Tumblr: Search terms are only censored because of the App Store

Tumblr blogging service is extremely careful with its iOS app to ensure that Apple does not remove the application. The service, which now belongs to the WordPress parent company Automattic, had already had difficulties with the app review of the iPhone group in the past. Tumblr banned pornography from its offer years ago. But this doesn’t seem to be enough for Apple. For this reason, according to media reports, more than 400 search terms have been censored in Tumblr for iPhone. If you type this in, you get an error message – for example, that content is “hidden”.

Tumblr explains its approach in a blog post. It is about “specific types of sensitive content,” according to the company. “In order to remain available in Apple’s App Store, we have the definition of what sensitive content is […] expanded to [Apples] Rules to match. “With certain search terms you get fewer results, sometimes even none at all. Then the app warns, among other things, that it could be” potentially ambiguous or explicit content “- although Tumblr actually prohibits this itself.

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More from Mac & i

More from Mac & i

The censored search terms are surprisingly broad – it remains unclear whether this is due to Apple or Tumblr. For example, the English words for “addiction”, “donation”, “razor”, “bipolar”, “bulimia”, “depression”, “eating disorder”, “sleep disorder”, “sexism”, “racism” or “suicide prevention” , “mental illness” or “xenophobia” blocked. Tumblr chooses all of this itself, so it always seems to want to be on the safe side in order not to be thrown out of the App Store. The case is reminiscent of similar problems with the Discord community software.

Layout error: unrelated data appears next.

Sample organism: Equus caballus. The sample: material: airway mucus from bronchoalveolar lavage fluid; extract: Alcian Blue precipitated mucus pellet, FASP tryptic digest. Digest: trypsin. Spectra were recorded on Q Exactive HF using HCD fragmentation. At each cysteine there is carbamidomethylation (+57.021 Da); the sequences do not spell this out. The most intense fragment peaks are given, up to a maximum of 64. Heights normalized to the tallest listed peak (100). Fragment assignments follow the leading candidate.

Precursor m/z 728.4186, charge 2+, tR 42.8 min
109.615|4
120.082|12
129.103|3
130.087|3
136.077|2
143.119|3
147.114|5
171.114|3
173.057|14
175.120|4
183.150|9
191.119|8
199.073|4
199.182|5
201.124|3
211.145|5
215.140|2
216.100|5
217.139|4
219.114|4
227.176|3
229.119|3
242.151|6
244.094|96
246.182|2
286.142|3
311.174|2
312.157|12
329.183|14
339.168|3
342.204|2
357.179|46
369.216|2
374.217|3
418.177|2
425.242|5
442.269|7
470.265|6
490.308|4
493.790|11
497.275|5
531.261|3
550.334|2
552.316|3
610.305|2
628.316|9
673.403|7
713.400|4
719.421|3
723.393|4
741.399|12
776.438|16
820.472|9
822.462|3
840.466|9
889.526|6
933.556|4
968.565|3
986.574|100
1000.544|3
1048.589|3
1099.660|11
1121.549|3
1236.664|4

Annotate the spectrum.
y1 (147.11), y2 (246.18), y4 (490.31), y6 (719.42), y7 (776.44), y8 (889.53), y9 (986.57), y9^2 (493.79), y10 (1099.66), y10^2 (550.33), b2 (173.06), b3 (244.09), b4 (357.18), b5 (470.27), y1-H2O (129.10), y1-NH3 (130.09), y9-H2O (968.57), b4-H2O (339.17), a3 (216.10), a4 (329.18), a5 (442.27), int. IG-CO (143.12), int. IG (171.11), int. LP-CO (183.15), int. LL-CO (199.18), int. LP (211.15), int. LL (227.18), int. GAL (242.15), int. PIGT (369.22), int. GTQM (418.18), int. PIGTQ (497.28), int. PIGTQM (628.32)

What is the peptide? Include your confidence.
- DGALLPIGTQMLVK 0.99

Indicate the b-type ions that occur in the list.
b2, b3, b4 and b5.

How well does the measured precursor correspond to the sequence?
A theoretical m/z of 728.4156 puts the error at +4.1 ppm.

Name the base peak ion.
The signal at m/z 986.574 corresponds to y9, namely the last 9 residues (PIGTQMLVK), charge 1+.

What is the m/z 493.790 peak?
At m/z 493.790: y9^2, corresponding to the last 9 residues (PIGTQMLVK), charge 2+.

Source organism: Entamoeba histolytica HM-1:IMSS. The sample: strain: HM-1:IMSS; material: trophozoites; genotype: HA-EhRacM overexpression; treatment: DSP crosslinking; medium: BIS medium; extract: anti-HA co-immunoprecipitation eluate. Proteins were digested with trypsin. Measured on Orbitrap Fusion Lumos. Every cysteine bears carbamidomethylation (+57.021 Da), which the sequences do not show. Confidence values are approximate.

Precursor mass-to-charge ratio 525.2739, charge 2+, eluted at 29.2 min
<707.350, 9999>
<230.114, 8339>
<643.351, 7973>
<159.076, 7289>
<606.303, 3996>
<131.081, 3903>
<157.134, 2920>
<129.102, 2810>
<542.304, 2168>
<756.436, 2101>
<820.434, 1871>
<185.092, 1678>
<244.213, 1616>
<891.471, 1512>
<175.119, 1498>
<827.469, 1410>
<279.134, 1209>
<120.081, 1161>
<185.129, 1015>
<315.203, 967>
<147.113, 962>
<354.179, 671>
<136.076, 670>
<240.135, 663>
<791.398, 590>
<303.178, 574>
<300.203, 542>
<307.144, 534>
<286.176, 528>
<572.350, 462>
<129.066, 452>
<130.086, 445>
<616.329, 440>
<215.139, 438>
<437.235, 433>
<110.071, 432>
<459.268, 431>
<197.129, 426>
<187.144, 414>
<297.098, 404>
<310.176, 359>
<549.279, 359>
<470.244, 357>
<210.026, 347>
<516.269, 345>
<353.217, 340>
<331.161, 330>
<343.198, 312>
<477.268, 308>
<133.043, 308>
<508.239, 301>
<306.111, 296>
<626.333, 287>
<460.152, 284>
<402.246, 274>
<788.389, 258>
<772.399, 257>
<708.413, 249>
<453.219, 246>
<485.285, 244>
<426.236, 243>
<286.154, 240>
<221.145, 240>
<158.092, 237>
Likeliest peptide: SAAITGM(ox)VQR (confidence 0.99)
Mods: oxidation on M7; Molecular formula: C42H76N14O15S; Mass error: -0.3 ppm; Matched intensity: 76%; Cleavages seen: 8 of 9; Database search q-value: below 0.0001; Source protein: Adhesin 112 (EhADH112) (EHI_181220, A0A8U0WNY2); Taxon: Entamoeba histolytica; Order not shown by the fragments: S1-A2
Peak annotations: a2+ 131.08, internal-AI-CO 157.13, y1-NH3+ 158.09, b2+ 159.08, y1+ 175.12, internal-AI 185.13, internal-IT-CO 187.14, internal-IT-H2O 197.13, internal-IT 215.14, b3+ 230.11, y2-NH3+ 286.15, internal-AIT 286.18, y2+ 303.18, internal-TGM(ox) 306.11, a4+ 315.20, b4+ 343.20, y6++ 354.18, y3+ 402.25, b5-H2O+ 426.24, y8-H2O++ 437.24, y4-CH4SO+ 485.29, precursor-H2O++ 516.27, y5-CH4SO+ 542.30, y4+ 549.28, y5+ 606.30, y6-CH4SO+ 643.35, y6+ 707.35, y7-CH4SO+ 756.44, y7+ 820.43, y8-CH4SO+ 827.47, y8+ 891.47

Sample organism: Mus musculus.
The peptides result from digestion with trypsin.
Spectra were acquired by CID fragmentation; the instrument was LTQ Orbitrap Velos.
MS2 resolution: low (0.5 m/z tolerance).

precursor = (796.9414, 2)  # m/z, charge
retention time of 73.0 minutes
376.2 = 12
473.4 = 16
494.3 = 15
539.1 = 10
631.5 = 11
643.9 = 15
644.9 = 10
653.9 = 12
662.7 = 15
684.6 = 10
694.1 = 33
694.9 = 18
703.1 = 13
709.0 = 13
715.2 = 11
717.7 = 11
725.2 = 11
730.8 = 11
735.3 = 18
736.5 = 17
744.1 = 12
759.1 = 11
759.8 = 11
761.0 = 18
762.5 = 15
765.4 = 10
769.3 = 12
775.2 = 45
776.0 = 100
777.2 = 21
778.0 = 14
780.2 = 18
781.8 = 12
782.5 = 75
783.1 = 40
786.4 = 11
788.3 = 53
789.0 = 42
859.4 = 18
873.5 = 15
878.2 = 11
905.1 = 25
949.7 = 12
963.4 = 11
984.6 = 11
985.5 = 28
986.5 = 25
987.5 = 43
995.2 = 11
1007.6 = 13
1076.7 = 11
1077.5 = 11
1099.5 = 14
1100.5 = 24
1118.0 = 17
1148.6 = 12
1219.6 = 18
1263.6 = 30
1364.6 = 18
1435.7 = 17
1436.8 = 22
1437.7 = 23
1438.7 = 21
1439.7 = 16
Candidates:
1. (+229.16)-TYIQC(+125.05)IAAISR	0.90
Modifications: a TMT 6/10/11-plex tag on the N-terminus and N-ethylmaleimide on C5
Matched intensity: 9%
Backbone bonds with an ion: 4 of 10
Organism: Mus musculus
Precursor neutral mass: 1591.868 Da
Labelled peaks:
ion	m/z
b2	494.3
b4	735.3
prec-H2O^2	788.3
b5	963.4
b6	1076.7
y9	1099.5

For users, the new Tumblr policy is anything but transparent: Even if you find content, it can be censored – instead of the respective Tumblr blog, the app then only shows that the content is potentially problematic. The content is not blocked in Safari and other browsers. Tumblr itself is aware that the situation is “very frustrating”. In the future, however, there are “new, meaningful developments” in the way of classifying “sensitive content” on the horizon. However, there are no dates for this yet.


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